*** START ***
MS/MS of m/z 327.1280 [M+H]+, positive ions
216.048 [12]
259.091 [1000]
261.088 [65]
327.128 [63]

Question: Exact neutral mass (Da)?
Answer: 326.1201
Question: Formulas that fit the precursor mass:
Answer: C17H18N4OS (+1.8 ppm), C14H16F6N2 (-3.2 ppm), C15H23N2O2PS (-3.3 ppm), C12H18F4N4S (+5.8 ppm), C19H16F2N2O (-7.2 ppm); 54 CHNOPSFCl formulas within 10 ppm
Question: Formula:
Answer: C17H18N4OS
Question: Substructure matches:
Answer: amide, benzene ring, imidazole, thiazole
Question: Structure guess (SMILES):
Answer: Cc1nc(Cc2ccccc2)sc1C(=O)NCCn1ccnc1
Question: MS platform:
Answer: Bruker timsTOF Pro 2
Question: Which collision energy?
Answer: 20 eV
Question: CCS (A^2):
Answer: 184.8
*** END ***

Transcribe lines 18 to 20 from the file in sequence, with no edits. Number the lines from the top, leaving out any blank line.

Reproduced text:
Question: Which collision energy?
Answer: 20 eV
Question: CCS (A^2):